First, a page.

The desire to become active members of a new society is supported by a naturalistic study from Sweden (Eastmond, 1998). Two groups of concentration camps survivors from Bosnia with similar socioeconomic and cultural background were by chance divided: half were sent to a place where they were provided with employment but no psychological support, and the other half were settled to a place where a full range of psychological services regarding trauma was available but refugees did not have an opportunity for employment. A follow-up study revealed clear differences between the two groups: those given work were doing better in adaptation and acceptance to a new society, whereas most of the second group was on indefinite sick leave. It is important to emphasise that although employment is generally positive for mental health, under-employment is a potential risk to psychological well-being (Aycon & Berry, 1996; Oliver, 2000).

In general, it seems that in spite of all efforts, the provided support failed to help refugees to take life gradually into their hands by stimulating them to take care of their own basic needs: restructuring and reorganising social interactions, to get active in daily activities, and re-establish self-confidence and self-respect. Thus it appears that it would be helpful to restructure the ways of support—targeting selective achievements over the longer term—rather than seeking general and temporary changes. This would improve the possibility of integration in a healthy way, in a reasonable time span and avoid factors that prevent integration for many years. A number of studies (Gorst-Unsworth & Goldenberg, 1998; Lie, 2002; Porter & Haslam, 2001, 2005; Steel, Silove, Bird, McGorry & Mohan, 1999) have noted that post-migration conditions and stressors in a new country, including separation from family, difficulties with refugee procedures or even detention, unemployment, and issue related to acculturation, may also exacerbate risk of the development and/or perpetuation of mental disorders among refugees.

A simple “trauma model” assumes a single causative relationship between pre-migration traumatic experience and subsequent impact of immigration on mental health. It is evident that social interventions and support in areas such as employment, further education, social support, and material assistance addressing these post-migration stresses may also be of a great benefit and may be a more preferred type of help for the population concerned (Summerfield, 2000).

Interventions in post-conflict reconstruction aim to facilitate the transition from war to peace and include a broad range of organised activities including “the social integration; community mobilisation; social integration of displaced persons (Wessels, 1999)”. How much these interventions are acceptable to refugees will also impact their mental health. Although our study was not primarily focused on refugees’ mental health, the data from MINI revealed that 51.6% of the interviewed refugees reported symptoms of chronic PTSD and depression, and 44.0% reported general anxiety. Furthermore, it was evident that 41.4% of refugees were dissatisfied or displeased with their mental health condition and there was a considerable number (53.3%) of those who reported taking psychotropic medication.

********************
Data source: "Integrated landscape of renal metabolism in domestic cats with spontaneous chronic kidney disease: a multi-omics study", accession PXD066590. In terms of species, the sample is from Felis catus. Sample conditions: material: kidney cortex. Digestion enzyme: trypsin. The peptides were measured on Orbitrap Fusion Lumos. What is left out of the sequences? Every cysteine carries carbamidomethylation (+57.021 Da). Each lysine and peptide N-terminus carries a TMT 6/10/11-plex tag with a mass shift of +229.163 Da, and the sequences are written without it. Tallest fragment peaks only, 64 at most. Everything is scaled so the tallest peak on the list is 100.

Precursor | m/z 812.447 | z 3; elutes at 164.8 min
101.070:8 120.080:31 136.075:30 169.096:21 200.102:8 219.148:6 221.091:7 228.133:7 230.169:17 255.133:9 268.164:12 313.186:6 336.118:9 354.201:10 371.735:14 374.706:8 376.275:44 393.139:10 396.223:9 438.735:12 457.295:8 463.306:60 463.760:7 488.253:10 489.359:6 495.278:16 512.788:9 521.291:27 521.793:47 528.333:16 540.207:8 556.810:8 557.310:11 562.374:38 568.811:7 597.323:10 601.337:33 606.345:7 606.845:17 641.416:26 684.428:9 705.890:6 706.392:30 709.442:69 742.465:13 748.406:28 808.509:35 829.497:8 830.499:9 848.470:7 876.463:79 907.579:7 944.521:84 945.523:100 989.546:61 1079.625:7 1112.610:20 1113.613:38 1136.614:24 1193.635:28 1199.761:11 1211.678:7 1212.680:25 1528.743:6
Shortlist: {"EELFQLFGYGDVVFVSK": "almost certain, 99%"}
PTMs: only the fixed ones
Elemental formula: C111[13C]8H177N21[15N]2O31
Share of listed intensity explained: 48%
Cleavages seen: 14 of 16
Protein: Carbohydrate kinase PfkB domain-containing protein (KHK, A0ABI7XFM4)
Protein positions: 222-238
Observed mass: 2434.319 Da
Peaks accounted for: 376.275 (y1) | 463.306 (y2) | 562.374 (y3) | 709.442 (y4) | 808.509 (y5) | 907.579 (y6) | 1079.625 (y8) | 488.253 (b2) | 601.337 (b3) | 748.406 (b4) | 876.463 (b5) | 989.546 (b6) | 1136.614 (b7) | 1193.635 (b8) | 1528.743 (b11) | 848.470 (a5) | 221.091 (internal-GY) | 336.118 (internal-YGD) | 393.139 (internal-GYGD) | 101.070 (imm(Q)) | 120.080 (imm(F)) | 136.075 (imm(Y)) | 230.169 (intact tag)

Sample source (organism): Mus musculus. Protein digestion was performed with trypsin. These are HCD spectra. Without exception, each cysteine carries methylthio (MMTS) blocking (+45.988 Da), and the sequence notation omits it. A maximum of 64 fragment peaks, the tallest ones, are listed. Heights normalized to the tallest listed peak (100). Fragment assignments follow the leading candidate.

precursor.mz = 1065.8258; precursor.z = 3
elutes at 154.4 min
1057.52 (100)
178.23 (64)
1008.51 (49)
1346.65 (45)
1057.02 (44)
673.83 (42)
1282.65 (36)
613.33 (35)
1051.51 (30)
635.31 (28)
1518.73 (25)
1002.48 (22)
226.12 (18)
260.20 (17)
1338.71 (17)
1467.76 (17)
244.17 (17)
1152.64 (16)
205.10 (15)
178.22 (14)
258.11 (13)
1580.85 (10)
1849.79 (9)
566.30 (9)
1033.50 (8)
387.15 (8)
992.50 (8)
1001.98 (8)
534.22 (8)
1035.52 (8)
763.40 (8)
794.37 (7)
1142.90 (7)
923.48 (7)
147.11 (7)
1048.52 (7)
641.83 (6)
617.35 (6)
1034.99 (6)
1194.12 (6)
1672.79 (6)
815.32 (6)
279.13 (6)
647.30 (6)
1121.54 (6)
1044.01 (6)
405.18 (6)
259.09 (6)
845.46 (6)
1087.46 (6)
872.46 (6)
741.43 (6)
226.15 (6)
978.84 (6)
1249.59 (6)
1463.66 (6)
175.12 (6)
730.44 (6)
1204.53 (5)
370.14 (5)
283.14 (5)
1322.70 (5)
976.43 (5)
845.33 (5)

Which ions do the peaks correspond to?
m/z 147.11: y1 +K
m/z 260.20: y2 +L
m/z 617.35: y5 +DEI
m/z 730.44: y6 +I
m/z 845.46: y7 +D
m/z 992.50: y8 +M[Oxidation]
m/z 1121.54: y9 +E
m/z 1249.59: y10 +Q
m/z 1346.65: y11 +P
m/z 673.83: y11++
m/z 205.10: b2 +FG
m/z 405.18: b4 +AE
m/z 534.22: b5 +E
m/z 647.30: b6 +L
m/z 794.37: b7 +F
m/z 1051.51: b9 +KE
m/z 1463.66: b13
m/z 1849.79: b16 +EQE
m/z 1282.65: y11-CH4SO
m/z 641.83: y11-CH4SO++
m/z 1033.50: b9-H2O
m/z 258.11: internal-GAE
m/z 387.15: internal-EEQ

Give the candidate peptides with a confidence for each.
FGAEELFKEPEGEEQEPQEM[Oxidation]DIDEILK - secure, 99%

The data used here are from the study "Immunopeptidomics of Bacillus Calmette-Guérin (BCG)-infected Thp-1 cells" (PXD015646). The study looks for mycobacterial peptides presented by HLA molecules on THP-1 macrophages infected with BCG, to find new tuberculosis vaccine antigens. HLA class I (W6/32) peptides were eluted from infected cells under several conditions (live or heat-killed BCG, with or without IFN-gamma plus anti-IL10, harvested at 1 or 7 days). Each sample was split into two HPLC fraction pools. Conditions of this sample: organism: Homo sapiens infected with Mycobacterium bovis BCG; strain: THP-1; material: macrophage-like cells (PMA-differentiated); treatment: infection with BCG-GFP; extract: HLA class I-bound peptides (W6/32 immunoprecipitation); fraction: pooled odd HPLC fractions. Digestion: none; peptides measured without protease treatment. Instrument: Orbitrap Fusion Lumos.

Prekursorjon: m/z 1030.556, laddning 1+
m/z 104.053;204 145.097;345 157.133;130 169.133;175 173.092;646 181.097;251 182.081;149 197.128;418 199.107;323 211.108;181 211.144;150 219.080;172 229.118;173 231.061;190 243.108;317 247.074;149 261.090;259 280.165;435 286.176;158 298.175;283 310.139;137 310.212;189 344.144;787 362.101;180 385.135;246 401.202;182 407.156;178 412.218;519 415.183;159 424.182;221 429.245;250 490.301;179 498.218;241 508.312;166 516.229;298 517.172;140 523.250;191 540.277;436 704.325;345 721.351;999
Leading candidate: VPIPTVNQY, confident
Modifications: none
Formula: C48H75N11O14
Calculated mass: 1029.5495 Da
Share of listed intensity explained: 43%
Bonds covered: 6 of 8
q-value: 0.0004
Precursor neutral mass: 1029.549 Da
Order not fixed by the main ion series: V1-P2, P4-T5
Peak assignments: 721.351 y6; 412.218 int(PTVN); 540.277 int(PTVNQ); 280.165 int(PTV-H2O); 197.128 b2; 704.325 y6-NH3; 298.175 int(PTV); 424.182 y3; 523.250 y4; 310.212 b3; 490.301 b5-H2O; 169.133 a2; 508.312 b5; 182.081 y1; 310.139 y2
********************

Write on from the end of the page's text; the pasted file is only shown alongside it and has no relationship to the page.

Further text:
A study carried out by Franciskovic et al. (2008) found that 43.8% of a traumatised population in Croatia had clinically relevant symptoms of mental disorders 15 years after the war and that the organised systems of help to the war victims have neither been recognised enough nor have they fulfilled their objective as expected. A study (Zepinic, 2001) of 20 concentration camp survivors from Bosnia who arrived in Australia, found that all of them experienced high level of suicide tendencies as a result of social withdrawal, feeling estrangement from others, with low self-esteem and loss of confidence. It revealed that a lack of integration into new society caused “absence of all positive thinking, deciding not to want anything, and not trying to get something that was wanted”. The study also revealed that survivors believed they would not get better, nor solve personal problems, would have nothing to look forward to, would fail to achieve personal goals, and viewed the future with pessimism. This issue about integration should be investigated further in order to obtain a real picture of refugees’ mental health upon arrival to a host country and how received support and resettlement (post-migration factors) impacts their mental health.

This study, like any other, has its limitations that could be also used as indication for further research. By using only one item from MANSA to assess the quality of life considering potential and actual impact on refugees’ adaptation and integration into new society, we accept it is a narrow and limited approach to this important aspect of settlement. To fully explore such important area of new refugees’ life requires another study, or few studies. The results in this study, with all its limitations in small response rate and high ineligibility rate, has been carried out to produce evidence to indicate which steps should be taken to improve primary as well as mental health care and social adaptation to refugees who arrive in newly adopted countries. However, more detailed research about mental health and socio-economic problems among the refugees in each country would definitely answer many unanswered questions that we were unable to give in this study.

Conflict of interest and funding

There is no conflict of interest in the present study for the authors. This study was funded by the Unit for Social and Community Psychiatry, Queen Mary, University of London.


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*Vito Zepinic
Unit for Social and Community Psychiatry
Barts and The London School of Medicine and Dentistry
Queen Mary, University of London
London, UK

About The Authors

Vito Zepinic

United Kingdom

Maria Bogic
United Kingdom

Stefan Priebe
United Kingdom